Anti-war HAIKU

                          Satomi Natori (Haiku poet)

For a while

I look up at an autumn butterfly

at the epicenter        

                                 Satomi Natori

A white butterfly suddenly flew up into the blue sky. Its afterimage still remains in my mind. I wrote this haiku in a haiku notebook during my first visit to Nagasaki at the age of 27.

In 2022, this haiku was published in the high school Japanese language textbooks “New Language and Culture” and “Selected Language and Culture.” The notice of its publication came to me shortly before the start of the coronavirus epidemic. It was before the Ministry of Education, Culture, Sports, Science, and Technology (MEXT) had conducted their examination, and the publisher asked me to keep the information of the publication confidential.

Needless to say, I was surprised at the sudden news. The haiku is an old piece that I had included in my second collection “Akari,” so I was happy for its publication and also deeply moved that an anti-war haiku had been chosen. My parents, who were of the generation that struggled in the Pacific War, along with the rest of my family were quietly pleased at the achievement.

After that brief event, the novel coronavirus began to spread slowly around the world.

In the midst of this, my son, a university student, had finished his studies in France and was wandering around Europe. He was traveling eastward as if chased by the coronavirus, which was spreading from west to east across Europe. I texted him, “It’s dangerous, you should come home soon,” to which he replied, “I’m in Kiev right now.” I was worried because Kiev looked so close to the Chernobyl plant on the map. “This is the only chance I have to go there,” is what he always said during his travels. Even though he had suffered theft in Italy, he was still hesitant to return to Japan. However, when word of the new coronary disease spread, he asked a Ukrainian friend to share his masks, which was not a major product in Europe at the time, and finally made his way home.


I was devastated by the sad reality that Ukraine had suffered not only from the corona epidemic but also from the war.

Every day I listened to experts’ commentaries on Ukraine, learning about the depth of the problem from the various perspectives of politics, defense, history, and diplomacy. I was also horrified at how deep the darkness of the human heart could be.

I had no idea that the threat of nuclear weapons would increase by the time high school students received their textbooks containing my haiku about Nagasaki epicenter. Although uneasy, I began to compose anti-war haiku, which were far from being any sort of solution.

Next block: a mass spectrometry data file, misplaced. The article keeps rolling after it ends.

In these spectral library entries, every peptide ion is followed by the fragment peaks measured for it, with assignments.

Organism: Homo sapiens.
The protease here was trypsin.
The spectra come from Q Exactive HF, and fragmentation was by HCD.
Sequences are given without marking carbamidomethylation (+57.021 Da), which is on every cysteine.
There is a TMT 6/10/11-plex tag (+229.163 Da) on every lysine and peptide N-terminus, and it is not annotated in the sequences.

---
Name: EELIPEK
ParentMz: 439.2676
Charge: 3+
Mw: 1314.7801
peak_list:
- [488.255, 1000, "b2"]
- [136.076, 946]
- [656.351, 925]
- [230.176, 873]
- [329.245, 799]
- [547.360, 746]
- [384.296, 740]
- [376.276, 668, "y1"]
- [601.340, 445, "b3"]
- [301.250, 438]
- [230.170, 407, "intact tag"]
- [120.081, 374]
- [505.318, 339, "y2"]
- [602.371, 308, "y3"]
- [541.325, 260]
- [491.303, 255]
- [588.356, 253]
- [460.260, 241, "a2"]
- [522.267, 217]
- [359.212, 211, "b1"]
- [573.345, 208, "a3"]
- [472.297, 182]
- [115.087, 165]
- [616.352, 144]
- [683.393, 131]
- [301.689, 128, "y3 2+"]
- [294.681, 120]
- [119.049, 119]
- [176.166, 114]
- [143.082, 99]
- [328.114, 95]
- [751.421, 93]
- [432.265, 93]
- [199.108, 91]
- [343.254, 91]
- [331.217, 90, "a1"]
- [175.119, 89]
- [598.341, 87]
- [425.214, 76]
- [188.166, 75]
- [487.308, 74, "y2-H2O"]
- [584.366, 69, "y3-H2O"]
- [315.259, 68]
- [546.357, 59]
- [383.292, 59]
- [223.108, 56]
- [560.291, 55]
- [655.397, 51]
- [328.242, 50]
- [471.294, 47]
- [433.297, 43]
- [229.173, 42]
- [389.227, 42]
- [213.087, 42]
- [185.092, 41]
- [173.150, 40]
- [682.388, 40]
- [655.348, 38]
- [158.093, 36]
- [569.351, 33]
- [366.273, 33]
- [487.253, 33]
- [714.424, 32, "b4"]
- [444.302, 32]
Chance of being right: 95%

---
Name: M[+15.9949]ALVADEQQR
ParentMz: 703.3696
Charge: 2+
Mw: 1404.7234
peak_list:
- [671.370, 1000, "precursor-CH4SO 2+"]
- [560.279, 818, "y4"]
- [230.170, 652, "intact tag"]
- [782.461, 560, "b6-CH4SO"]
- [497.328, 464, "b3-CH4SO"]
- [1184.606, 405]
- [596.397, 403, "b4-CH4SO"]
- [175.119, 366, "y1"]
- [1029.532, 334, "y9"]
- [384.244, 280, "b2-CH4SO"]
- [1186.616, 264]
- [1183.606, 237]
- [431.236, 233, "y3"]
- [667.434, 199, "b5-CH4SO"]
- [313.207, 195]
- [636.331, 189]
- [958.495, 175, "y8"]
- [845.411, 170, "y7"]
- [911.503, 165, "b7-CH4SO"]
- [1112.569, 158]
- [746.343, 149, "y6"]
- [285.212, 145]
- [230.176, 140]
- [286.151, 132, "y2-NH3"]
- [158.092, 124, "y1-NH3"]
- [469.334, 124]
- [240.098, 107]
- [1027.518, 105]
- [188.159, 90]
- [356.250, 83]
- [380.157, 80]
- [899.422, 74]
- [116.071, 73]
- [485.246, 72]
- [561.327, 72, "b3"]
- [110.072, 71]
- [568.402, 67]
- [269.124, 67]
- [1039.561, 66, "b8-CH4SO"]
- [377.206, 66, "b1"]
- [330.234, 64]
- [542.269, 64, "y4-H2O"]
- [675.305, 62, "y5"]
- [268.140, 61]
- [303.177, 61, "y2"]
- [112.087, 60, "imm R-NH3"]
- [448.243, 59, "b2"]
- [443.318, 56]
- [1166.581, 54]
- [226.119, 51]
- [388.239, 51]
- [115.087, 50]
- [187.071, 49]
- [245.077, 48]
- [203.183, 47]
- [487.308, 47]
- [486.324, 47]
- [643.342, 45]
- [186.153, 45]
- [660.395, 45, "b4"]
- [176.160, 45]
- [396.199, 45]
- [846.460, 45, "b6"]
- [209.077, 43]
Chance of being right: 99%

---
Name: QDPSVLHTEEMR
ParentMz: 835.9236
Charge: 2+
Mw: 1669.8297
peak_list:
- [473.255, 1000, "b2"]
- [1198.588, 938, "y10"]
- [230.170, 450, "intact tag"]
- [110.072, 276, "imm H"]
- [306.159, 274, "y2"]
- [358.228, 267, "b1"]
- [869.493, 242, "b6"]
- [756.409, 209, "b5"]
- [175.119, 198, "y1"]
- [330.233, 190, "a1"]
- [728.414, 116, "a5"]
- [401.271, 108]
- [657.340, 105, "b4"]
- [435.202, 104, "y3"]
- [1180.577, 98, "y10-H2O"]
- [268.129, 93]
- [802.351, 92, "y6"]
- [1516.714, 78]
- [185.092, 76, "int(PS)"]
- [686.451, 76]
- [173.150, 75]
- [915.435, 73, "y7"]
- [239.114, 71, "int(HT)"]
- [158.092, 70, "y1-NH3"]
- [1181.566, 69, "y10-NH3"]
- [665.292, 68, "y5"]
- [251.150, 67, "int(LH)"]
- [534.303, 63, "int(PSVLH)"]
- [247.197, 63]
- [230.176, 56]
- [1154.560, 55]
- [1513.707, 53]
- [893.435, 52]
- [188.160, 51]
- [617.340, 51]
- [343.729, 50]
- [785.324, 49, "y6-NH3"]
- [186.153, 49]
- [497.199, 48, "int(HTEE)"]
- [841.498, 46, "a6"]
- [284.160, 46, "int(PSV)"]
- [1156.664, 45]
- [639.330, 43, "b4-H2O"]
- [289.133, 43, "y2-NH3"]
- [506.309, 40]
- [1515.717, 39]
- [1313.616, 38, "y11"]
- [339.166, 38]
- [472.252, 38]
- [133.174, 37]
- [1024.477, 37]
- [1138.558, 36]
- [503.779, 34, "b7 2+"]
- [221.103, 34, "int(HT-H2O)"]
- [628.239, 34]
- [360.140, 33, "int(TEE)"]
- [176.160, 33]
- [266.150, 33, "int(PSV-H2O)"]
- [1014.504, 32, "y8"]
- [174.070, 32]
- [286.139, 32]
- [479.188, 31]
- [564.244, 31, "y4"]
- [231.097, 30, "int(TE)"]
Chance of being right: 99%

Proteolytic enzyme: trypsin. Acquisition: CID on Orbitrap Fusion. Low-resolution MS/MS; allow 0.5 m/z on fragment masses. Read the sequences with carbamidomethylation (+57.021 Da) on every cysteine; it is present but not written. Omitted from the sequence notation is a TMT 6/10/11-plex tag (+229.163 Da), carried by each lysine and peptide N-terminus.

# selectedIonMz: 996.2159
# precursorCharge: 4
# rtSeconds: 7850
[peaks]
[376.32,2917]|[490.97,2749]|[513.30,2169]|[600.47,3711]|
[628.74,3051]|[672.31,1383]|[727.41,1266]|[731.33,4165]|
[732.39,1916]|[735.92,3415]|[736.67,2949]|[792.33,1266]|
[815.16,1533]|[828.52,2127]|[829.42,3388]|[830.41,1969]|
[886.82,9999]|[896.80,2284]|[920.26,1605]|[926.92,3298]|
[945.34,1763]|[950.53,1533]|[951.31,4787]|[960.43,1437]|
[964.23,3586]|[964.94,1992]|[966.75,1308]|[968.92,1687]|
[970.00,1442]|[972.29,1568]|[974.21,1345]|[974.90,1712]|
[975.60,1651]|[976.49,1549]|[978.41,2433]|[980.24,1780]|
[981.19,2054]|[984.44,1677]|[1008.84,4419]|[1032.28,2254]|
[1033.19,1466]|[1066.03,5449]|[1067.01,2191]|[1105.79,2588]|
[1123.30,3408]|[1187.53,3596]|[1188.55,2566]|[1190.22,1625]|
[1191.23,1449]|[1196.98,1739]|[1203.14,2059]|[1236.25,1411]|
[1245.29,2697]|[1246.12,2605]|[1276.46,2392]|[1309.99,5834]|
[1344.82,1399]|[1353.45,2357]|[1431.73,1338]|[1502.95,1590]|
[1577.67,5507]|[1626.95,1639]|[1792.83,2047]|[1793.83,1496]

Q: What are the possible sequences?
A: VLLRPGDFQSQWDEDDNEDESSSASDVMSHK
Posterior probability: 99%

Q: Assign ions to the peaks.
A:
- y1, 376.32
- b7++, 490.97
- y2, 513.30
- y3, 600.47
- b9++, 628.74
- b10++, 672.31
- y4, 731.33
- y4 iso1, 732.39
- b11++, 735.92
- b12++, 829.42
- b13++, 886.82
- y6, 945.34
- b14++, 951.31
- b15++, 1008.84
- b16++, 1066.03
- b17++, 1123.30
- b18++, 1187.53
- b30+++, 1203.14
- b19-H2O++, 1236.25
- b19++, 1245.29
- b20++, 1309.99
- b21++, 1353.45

Coffee and

a gun in my hand

remaining cold in spring―

                                    Satomi Natori

The images of Ukrainian women training with their guns for defense just before the invasion made me uneasy at first. Ukrainians are coffee lovers and they probably picked up their guns after drinking coffee. The feeling of the gun in hand, which was likely cold, was frightening to imagine.


Haiku is an art form that is popular all over the world.

There is a certain peacefulness in haiku. Observing nature in order to write haiku fosters a love for it, and makes people think about nature conservation. The exchange of haiku helps people to appreciate diversity and deepen global exchange, which in turn leads to world peace. There are also movements to promote the registration of haiku as a UNESCO Intangible Cultural Heritage, with the intent to send a message of peace from Japan to the world. This peaceful nature is one of the reasons why I love haiku so much.

But is haiku powerless when it comes to war?

I have learned that Ukrainians who are living in shelters in the war-torn bunker of Halkiou, Ukraine, are publishing their haiku on social media. To quote an example:

For the whole evening

a cricket has been mourning

victims of the war

                   Vladislava Simonova

Trembling at the sound of a cricket that cries on the battlefield. There is no other piece that strikes the heart more than a poem written at the scene of the ravages of war. I hope that the readers’ feelings of sympathy reach the author and comfort her in some small way. After all, poetry has the power to heal those who suffer.

Haiku poets during the Pacific War also composed famous war poems in the midst of tragedy.

Out to the sea,

no place for wintry wind to return  

                                         Seishi Yamaguchi 

Leave the gravestones of the blazing sun

 to the end of the water vein

                                         Touta Kaneko

Seishi wrote this poem in mourning of suicide attacks in Japan. ”Kogarashi” (translated here as “wintry wind”) alludes to the suicide attackers. Touta wrote this poem when he was leaving the battlefield, Truk Island. It is said to be a scene that he will never forget.

These war poems are works of profound sadness, and they will further increase sympathy for the anti-war movement. May these painful and sad anti-war haiku be the seeds of peace for the future. All we can do for now is pray for a ceasefire as soon as possible.

Today is Okinawa Memorial Day. Through the trees, a white butterfly came to my garden.

         『Kamakura Pen club』NO.27 August 25 ,2022